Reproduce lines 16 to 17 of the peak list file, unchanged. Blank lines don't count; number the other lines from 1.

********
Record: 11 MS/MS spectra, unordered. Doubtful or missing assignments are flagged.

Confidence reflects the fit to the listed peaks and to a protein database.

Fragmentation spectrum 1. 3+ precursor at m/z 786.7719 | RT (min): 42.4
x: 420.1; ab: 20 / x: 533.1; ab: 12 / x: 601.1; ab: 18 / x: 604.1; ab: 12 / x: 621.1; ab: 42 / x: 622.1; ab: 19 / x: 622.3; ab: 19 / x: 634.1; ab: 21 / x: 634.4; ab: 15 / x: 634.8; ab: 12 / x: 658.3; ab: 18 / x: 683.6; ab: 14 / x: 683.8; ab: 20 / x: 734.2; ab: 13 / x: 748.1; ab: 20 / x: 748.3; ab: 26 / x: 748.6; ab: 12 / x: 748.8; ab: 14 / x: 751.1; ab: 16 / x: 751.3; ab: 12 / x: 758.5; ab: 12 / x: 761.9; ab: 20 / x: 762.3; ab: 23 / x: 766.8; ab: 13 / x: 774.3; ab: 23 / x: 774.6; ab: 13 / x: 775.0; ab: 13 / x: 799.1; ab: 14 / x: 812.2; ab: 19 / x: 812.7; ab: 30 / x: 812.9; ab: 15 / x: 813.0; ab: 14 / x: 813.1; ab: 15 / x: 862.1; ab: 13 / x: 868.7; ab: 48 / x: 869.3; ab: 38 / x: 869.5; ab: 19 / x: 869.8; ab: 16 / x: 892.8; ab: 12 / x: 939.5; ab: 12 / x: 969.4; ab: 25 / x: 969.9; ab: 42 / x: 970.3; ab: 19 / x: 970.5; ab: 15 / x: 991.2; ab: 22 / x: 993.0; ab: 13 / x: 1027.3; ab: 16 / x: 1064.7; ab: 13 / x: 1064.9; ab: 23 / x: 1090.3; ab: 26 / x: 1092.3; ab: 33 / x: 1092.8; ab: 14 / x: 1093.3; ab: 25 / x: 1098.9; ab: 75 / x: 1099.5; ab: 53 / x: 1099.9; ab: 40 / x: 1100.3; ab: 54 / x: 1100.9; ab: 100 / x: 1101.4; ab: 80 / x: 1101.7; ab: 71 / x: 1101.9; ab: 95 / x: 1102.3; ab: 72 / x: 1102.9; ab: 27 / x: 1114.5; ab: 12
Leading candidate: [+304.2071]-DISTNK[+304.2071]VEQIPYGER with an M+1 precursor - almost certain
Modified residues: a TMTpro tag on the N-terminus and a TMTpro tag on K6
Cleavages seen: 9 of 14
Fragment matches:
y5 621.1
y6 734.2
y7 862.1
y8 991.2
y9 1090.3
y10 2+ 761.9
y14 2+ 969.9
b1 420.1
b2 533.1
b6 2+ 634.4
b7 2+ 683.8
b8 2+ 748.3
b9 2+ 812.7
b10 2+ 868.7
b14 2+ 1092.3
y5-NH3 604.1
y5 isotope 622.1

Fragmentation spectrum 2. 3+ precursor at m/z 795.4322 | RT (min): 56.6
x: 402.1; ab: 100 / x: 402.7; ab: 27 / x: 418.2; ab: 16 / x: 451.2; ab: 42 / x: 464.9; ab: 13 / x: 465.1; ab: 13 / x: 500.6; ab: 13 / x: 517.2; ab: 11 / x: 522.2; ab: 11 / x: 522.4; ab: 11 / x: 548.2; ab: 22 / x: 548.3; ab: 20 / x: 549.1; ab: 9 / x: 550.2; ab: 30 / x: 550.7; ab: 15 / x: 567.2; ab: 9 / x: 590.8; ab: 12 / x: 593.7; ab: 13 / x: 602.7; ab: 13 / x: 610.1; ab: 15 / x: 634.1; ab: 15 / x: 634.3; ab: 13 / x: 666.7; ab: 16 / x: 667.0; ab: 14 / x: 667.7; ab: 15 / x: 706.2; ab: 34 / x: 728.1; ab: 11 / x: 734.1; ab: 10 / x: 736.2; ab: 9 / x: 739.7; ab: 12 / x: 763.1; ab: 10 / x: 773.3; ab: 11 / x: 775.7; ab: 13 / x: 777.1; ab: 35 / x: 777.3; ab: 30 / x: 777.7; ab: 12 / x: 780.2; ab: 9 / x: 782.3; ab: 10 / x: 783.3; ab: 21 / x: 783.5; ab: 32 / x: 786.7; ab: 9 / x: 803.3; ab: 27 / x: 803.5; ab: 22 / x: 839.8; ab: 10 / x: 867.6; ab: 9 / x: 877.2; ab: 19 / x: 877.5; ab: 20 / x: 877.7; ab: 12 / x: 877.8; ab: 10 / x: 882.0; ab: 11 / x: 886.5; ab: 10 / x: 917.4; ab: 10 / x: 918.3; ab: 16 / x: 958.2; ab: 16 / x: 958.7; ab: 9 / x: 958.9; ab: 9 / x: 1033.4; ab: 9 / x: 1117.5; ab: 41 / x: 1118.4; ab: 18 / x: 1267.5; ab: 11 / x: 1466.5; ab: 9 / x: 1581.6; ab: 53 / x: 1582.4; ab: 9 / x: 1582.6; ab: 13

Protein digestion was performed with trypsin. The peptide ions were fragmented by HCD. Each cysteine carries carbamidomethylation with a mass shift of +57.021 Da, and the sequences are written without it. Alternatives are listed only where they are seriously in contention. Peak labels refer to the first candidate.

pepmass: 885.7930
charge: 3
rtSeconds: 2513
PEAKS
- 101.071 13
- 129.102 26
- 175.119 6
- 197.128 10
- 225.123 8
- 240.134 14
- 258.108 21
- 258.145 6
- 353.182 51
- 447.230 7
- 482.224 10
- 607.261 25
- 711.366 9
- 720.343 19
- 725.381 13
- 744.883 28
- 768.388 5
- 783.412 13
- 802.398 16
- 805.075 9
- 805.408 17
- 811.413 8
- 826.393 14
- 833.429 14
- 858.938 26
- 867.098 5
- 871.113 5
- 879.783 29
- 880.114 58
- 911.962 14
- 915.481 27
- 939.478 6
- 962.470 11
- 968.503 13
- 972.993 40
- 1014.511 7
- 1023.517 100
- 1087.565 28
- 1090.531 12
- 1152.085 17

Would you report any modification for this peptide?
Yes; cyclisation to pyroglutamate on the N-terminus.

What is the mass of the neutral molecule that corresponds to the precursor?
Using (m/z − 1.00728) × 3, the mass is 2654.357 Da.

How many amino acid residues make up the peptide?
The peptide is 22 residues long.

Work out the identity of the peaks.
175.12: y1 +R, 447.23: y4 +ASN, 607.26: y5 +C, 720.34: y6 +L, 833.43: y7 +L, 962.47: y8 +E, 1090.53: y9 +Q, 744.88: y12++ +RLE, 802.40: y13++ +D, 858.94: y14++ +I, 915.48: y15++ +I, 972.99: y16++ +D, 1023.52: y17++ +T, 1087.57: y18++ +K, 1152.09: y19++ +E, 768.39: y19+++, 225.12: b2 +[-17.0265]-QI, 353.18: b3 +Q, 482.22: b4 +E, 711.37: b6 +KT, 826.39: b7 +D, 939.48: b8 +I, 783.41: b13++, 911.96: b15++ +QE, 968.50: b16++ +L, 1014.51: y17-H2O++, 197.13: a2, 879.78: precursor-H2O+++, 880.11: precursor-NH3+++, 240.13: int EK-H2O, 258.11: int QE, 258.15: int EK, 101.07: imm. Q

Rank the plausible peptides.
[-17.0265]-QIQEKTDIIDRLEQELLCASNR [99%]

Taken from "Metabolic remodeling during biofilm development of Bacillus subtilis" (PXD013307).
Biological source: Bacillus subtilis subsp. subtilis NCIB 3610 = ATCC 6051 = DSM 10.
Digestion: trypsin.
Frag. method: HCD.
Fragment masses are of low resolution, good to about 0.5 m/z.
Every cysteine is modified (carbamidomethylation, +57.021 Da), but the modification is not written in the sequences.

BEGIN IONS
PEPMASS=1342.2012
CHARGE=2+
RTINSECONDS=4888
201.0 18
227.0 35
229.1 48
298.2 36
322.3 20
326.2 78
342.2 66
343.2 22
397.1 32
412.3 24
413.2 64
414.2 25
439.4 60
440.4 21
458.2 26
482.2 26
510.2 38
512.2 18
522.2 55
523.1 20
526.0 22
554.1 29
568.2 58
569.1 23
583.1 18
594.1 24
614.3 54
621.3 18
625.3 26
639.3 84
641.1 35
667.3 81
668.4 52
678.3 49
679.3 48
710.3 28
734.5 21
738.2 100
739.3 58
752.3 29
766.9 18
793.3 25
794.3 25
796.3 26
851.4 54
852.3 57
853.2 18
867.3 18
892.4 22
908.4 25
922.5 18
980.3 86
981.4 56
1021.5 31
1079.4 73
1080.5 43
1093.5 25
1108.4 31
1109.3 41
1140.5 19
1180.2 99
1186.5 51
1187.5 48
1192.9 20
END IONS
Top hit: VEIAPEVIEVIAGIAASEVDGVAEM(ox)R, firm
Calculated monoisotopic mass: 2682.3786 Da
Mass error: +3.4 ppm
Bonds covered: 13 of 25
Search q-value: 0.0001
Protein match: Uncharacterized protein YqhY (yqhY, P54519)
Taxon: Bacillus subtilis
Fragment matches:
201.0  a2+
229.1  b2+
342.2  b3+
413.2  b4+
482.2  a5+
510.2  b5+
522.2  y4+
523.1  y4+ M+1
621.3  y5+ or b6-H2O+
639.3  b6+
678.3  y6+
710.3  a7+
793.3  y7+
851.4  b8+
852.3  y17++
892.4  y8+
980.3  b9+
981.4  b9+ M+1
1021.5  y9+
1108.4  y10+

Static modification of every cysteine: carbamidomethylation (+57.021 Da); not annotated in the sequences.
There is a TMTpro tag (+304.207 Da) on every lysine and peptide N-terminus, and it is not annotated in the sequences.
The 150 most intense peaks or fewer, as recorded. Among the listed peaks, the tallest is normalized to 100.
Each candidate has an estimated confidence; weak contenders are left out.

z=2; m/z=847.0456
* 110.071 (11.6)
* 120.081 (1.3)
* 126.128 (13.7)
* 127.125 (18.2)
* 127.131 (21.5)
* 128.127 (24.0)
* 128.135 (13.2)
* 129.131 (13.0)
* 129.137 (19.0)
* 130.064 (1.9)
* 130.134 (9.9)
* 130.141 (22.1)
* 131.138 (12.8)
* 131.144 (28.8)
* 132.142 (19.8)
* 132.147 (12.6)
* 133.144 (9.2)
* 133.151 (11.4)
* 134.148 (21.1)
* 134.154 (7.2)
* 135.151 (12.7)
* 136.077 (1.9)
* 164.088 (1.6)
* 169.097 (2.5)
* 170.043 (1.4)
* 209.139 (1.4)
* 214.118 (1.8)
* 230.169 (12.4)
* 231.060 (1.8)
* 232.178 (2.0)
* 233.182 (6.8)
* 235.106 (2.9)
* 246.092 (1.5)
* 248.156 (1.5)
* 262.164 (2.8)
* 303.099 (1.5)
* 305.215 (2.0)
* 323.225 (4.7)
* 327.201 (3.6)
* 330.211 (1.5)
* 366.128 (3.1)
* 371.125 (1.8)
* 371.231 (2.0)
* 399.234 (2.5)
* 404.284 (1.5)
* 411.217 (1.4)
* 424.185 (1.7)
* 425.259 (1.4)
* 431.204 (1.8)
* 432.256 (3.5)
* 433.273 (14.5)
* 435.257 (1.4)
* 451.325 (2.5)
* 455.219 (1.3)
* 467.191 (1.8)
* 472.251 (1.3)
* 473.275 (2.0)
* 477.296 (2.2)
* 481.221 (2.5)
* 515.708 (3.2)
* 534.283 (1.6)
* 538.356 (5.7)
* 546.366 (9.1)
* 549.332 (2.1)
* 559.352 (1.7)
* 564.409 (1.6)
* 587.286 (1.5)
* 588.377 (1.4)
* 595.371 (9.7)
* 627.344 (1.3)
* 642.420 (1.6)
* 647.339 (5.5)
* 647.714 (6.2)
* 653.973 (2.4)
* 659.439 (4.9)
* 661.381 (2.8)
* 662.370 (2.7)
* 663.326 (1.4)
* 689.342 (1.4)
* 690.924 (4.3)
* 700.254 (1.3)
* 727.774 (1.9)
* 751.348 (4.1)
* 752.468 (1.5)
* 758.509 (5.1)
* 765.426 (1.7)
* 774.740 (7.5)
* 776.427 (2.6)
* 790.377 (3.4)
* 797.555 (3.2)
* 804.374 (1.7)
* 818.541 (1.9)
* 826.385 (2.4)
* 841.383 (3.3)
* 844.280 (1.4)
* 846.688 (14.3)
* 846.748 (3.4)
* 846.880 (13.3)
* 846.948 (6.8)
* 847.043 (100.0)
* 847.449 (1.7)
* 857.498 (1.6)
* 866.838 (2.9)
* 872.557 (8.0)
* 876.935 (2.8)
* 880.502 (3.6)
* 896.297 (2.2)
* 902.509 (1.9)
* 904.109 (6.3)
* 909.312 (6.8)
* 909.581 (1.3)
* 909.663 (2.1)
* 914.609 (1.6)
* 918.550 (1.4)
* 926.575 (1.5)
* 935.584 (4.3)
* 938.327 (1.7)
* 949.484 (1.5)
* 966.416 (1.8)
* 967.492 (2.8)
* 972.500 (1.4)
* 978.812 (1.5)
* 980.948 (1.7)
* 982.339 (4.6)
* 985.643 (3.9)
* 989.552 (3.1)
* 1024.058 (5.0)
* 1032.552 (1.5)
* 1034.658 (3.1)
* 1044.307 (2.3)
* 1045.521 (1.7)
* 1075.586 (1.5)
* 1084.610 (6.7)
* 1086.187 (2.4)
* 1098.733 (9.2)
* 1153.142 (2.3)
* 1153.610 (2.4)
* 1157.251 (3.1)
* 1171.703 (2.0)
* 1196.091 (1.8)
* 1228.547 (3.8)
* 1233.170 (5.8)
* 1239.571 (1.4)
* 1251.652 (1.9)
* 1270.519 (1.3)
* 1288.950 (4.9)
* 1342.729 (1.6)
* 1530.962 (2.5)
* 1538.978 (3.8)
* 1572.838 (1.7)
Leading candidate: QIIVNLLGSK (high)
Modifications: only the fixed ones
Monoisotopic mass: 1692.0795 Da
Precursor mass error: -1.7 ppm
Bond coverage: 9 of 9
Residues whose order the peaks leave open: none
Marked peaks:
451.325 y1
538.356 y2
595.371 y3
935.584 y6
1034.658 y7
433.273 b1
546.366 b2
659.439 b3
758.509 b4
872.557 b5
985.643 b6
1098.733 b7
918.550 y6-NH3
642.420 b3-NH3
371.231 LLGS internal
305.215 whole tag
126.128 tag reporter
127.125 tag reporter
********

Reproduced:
b1 420.1
b2 533.1